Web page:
Morrison’s winning ways appear again

Archer told Morrison about his staff, explicitly requesting that they “stay away from me.” It also indicated that it would cross the Earth again if necessary. Archer’s experience underscores the importance of Discover Kate Jenkins That cultural change to tackle bullying and sexual harassment in Parliament House must come from the top.

Archer believes the government has misunderstood its priorities. Although she sympathizes with Gladys Berejiklian, she believes the ICAC has been doing its job, and argues that such a body – not a religious freedom bill – is necessary to help restore people’s trust in politicians.

Former New South Wales Prime Minister Gladys Berejiklian after testifying at the ICAC last week.

Former New South Wales Prime Minister Gladys Berejiklian after testifying at the ICAC last week.attributed to him:Nick Muir

One is a problem that exists and needs fixing, and the other looks like a solution to a problem that doesn’t exist, as deeply religious New South Wales Premier Dominic Perot pointed out to Sky by asking “Why now?”

Archer fears the religious discrimination bill is a “slippery slope”. She says she will vote against him if he infringes the rights of others, particularly the LGBTIQ community.

At least she’ll have company with Trent Zimmerman, Dave Sharma and Warren Inch to express similar views, which explains why Morrison isn’t in a rush to bring it up for a vote.


The Prime Minister pretended to be as comfortable about Archer’s actions this time as he had been the last time, saying of their close friends and colleagues and what big old party he had led which allowed the members to express themselves freely.

He does it often. He prides himself on being good friends with people when it’s really just working Spakfilla crackling heavy, sealing cracks or covering up his bad behavior.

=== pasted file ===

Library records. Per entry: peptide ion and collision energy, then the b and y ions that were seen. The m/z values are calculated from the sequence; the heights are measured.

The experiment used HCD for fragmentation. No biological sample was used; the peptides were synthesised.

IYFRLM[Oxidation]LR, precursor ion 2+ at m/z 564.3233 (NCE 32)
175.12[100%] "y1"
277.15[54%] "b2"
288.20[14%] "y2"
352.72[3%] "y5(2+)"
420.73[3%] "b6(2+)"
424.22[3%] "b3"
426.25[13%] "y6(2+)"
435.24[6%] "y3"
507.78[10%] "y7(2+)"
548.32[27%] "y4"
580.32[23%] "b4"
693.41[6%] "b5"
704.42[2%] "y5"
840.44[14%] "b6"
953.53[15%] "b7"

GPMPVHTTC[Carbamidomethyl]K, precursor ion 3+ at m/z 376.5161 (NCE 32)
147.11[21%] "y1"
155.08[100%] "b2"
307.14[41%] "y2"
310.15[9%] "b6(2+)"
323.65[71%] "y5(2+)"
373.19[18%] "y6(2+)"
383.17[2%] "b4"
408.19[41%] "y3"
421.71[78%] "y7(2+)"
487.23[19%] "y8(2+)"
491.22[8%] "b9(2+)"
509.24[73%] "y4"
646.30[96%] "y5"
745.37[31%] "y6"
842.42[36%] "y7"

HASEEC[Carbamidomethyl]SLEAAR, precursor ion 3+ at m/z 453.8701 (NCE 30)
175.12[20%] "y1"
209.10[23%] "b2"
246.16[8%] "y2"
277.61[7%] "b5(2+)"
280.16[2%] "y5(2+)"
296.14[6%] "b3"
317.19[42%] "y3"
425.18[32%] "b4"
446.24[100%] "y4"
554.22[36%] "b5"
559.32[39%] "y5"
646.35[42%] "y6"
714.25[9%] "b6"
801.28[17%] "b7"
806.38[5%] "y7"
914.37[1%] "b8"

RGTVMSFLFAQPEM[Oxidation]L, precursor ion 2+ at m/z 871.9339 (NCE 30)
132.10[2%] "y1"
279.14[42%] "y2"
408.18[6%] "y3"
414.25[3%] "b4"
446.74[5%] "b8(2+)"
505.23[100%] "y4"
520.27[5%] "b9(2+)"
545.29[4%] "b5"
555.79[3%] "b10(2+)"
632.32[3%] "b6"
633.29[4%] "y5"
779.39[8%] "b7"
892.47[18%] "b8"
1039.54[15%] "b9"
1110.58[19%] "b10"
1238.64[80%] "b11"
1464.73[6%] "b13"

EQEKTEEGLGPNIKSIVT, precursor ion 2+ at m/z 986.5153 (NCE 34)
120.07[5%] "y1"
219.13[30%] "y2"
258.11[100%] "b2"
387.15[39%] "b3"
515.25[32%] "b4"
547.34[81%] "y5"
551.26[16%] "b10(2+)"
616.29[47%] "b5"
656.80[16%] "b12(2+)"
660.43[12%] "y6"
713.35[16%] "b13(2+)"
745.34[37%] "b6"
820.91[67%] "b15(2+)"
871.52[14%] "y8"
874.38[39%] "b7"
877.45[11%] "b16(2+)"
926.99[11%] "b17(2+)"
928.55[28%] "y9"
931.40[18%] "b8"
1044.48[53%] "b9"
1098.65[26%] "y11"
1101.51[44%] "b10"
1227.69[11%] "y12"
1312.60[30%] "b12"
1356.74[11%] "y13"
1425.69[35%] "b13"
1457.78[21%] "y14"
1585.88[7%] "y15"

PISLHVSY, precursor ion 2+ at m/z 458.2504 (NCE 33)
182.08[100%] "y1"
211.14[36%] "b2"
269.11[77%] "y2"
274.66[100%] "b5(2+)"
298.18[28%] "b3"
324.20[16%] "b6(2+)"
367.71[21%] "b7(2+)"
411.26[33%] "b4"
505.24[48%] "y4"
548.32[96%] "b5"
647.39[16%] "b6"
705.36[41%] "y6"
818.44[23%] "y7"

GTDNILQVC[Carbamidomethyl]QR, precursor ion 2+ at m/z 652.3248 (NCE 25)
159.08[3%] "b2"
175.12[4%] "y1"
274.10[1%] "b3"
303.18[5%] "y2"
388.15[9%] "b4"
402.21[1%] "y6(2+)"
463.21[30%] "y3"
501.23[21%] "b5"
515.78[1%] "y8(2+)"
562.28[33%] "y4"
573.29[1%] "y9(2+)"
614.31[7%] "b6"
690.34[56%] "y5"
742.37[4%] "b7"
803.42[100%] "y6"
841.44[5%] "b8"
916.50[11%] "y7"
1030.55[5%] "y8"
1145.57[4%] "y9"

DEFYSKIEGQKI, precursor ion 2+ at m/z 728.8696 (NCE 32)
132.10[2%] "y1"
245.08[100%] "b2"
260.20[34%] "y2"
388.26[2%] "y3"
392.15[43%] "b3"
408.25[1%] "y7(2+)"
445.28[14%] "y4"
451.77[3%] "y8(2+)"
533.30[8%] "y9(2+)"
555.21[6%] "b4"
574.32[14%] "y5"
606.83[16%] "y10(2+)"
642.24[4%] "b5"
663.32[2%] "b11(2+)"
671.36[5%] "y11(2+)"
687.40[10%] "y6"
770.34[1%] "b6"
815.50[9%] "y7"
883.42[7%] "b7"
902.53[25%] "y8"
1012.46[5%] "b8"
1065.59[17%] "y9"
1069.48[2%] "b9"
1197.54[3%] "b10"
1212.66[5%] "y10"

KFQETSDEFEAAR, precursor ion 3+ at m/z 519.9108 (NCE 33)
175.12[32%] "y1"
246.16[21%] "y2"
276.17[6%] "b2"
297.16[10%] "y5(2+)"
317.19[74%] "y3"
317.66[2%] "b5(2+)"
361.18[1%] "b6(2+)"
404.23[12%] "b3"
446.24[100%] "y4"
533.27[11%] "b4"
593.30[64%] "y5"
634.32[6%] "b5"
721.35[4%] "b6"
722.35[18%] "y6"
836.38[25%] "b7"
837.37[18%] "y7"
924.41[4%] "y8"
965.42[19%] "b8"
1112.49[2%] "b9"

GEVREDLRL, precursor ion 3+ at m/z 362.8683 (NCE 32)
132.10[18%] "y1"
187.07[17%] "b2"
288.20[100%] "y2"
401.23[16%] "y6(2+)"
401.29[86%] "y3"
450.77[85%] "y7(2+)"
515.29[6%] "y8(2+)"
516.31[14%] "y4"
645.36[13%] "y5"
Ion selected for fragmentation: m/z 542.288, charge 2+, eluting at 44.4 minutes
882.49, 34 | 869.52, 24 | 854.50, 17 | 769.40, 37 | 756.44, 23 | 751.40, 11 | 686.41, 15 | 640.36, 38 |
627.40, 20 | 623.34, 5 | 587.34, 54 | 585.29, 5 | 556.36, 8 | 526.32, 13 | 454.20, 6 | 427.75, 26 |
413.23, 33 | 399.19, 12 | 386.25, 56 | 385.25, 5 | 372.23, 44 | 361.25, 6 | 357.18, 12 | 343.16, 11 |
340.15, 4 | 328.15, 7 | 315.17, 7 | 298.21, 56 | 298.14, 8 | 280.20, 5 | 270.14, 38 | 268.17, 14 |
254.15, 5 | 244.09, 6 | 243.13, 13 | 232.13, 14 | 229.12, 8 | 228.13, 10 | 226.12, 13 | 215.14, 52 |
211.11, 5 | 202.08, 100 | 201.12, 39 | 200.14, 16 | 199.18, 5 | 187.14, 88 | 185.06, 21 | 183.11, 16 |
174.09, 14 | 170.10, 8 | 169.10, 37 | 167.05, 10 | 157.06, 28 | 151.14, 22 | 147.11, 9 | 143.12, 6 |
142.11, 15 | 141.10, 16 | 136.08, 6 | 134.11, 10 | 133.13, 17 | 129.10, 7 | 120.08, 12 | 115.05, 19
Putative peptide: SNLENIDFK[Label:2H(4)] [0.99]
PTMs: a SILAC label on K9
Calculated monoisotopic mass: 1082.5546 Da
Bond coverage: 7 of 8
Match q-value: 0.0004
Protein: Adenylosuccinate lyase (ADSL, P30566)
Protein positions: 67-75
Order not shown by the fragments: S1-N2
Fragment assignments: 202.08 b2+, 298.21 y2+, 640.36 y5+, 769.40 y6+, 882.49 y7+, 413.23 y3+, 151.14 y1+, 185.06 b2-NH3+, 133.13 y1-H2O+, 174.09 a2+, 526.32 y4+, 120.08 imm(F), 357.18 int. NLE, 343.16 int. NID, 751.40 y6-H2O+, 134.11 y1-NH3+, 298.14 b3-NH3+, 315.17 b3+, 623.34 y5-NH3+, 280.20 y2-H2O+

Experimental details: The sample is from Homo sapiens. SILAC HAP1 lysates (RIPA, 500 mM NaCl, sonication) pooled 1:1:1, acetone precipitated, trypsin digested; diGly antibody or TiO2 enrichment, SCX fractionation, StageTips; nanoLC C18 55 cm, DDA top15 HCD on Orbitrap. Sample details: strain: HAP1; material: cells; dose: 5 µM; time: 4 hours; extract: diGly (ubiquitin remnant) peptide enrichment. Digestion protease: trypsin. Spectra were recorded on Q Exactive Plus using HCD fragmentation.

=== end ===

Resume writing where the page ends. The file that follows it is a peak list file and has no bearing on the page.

He did this to Berejiklian as well, though she confided several times to his friends who tried to bully her, and while she got to her desk telling Morrison’s office to stop belittling her.

His defense of her last week, describing NSW ICAC as a kangaroo courtIt was a calculated exercise. He used it to justify his failure to put together a credible anti-corruption commission. He’s desperate to get Berejiklian into a contest against freelancer Zali Steggall at Warringah, and that would undermine any previously opposite outcome.


Close friends say that Berejiklian is seriously considering running. Not to help him but to help the Liberal Party. It could also be a kind of redemption for her, and a vindication of the electorate if she wins.

The timing is difficult. Although she is confident that she will be acquitted, if she and her lawyer are wrong and there is a negative outcome after her announcement, it will lead to a chaotic and dangerous campaign. For everyone, not just her.

Due to the strained relationship between Morrison and Berejiklian, Frydenberg was acting as a mediator.

Frydenberg spoke to Berejiklian several times, and he encouraged her to run, saying it was needed at the federal level and would add weight to the government. She told him and others she would think about it. She also reassured him that she had no leadership ambitions.


Even if she meant it, she would be powerless to stop the speculation. The pressure – or the temptation – to become the first liberal federal leader or first female prime minister may be too great to resist.

In general, those close to her believe that she is more likely to say no, and then perhaps wait until the next election when her status is more clear. She will only be 55 years old. She can wait and think about next steps rather than rushing to jump back into politics, immersing herself in an arena she once described as the snake’s nest.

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